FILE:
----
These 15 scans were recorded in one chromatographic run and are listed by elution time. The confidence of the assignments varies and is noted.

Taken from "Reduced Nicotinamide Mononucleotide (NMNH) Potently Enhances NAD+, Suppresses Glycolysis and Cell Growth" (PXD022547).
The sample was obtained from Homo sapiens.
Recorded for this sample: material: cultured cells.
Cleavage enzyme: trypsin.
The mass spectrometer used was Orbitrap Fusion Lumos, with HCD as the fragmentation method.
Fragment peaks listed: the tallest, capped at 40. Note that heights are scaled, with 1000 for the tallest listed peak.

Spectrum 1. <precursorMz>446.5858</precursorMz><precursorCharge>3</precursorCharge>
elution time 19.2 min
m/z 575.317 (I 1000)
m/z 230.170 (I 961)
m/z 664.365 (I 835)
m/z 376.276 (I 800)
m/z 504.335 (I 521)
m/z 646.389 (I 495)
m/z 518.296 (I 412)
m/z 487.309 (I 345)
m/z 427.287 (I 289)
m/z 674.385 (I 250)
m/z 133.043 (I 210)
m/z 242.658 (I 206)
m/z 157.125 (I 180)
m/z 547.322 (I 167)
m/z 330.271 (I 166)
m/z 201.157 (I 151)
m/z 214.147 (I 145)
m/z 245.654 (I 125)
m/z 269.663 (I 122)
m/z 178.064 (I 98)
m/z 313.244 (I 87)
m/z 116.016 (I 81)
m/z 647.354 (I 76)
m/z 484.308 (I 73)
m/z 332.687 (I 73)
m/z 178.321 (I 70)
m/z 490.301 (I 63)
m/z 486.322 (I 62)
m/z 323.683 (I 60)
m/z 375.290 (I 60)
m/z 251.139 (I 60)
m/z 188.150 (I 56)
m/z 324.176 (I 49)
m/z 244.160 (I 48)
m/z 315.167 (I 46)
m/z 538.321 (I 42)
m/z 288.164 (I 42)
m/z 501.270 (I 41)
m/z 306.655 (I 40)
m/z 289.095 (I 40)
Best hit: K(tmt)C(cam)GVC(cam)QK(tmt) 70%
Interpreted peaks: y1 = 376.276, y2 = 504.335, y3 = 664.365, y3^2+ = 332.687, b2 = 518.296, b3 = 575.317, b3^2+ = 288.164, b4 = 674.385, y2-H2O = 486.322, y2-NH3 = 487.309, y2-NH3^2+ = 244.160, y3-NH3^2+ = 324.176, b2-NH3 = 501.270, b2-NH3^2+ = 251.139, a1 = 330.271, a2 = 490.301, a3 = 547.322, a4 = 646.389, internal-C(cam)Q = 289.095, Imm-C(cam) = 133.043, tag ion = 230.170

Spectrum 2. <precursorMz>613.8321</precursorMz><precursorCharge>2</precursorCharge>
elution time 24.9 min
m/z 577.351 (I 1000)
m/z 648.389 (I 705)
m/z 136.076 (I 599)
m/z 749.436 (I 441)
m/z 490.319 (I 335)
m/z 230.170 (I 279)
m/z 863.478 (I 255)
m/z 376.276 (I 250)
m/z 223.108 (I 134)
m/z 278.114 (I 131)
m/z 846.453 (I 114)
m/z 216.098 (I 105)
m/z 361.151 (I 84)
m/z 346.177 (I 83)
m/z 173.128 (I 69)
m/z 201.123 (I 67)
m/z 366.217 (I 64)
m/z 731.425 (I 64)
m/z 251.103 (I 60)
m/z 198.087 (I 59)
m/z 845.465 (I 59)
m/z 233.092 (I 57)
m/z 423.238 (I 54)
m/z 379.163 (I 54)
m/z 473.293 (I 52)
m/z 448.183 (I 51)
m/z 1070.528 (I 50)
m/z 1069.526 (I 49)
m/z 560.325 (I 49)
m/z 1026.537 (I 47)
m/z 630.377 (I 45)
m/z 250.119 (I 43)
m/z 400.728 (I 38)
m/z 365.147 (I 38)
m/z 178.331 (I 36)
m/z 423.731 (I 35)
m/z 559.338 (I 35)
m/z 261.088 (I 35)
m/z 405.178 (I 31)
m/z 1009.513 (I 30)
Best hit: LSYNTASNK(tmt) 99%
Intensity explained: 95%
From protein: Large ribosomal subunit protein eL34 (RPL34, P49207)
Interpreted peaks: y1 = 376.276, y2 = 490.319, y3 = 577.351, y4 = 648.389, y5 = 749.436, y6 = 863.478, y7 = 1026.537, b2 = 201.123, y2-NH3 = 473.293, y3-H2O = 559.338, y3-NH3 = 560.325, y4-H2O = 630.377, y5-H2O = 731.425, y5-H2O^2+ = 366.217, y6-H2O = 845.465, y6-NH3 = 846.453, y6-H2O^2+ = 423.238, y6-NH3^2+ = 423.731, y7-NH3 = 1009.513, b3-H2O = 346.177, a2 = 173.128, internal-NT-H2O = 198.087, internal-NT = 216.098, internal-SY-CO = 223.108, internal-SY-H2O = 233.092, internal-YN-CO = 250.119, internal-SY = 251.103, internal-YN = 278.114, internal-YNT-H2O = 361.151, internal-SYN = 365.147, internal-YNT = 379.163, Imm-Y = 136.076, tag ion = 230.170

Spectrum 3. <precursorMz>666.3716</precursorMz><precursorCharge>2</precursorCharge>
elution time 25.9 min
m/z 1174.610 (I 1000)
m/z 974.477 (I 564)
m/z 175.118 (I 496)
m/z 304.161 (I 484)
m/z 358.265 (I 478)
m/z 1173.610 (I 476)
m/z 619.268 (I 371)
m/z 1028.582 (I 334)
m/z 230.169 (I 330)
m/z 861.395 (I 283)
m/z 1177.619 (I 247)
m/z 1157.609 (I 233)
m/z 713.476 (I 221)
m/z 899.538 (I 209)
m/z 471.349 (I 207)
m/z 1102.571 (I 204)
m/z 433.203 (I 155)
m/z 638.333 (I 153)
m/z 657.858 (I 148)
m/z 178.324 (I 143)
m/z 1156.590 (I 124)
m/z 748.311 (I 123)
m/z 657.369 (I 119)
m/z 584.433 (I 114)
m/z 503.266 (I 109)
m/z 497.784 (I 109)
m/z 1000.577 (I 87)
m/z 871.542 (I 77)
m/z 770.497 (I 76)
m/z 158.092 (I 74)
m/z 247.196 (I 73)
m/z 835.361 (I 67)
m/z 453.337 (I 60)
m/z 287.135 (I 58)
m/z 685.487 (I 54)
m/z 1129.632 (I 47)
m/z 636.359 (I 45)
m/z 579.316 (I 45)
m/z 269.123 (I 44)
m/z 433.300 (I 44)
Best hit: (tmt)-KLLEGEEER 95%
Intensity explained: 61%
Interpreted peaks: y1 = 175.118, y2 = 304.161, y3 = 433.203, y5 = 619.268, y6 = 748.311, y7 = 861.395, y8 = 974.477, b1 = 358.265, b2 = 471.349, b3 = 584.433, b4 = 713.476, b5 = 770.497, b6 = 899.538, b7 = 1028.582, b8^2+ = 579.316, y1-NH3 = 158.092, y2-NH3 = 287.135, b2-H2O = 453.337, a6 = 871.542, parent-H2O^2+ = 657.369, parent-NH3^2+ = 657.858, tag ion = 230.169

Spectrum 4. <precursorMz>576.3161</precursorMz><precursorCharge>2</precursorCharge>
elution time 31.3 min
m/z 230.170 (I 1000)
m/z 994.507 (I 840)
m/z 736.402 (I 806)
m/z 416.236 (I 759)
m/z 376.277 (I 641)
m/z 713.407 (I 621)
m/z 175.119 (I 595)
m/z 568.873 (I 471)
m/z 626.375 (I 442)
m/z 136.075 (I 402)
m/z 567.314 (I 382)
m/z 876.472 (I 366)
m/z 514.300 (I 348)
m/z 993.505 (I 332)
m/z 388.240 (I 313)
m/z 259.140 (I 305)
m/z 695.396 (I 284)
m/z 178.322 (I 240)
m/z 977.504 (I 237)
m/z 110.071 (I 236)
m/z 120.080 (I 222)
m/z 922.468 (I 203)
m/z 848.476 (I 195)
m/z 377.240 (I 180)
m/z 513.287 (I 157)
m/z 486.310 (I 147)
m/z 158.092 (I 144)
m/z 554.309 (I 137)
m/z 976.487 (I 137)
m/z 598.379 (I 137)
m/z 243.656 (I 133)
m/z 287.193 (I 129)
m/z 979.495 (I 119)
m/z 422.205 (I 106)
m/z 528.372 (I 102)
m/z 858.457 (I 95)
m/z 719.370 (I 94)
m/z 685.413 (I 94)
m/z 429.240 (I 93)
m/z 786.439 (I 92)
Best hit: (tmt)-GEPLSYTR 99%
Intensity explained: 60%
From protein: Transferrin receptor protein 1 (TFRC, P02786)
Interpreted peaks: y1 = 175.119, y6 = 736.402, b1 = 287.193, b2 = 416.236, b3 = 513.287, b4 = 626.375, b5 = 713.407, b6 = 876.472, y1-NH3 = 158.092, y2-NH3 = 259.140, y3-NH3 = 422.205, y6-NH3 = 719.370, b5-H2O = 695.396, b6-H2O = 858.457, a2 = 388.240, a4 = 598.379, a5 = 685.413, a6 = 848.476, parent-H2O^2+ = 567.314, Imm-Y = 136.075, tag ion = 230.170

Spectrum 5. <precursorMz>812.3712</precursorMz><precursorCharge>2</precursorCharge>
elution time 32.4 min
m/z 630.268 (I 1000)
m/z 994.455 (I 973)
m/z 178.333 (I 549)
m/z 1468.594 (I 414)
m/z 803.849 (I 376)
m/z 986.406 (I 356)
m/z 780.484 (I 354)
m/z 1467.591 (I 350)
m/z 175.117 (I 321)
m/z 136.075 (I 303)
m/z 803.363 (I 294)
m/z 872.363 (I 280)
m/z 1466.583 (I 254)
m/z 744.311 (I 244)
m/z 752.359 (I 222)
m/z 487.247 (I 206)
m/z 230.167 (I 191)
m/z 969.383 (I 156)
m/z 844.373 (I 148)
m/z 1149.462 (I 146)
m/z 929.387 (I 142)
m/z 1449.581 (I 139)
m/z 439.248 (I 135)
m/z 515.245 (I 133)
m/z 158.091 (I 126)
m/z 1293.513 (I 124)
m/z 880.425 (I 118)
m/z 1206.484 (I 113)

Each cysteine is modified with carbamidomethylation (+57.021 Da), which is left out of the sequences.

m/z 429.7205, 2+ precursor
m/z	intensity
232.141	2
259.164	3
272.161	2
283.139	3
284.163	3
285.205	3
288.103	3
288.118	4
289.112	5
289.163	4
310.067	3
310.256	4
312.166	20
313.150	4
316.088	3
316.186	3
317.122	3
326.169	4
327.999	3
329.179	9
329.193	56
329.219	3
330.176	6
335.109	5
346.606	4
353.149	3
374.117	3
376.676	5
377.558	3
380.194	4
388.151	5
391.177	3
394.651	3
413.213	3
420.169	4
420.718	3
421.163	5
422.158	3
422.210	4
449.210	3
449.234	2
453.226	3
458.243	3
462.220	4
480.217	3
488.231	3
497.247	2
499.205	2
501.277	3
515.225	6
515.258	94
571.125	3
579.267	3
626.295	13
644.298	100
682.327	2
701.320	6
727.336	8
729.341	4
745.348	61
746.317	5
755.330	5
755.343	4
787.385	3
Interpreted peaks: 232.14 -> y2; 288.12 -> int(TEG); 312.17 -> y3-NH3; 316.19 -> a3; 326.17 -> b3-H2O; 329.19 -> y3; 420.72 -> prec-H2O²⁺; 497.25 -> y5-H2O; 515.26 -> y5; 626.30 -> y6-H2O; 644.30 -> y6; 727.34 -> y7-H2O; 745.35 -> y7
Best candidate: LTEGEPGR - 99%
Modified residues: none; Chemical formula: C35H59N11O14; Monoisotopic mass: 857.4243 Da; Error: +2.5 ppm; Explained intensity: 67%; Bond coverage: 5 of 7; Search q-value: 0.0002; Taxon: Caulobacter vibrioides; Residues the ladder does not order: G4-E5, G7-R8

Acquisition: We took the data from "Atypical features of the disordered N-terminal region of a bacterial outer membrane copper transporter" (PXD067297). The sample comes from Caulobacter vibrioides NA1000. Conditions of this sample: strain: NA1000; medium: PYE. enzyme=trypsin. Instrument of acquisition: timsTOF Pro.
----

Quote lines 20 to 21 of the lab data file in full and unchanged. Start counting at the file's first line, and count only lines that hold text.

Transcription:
m/z 133.043 (I 210)
m/z 242.658 (I 206)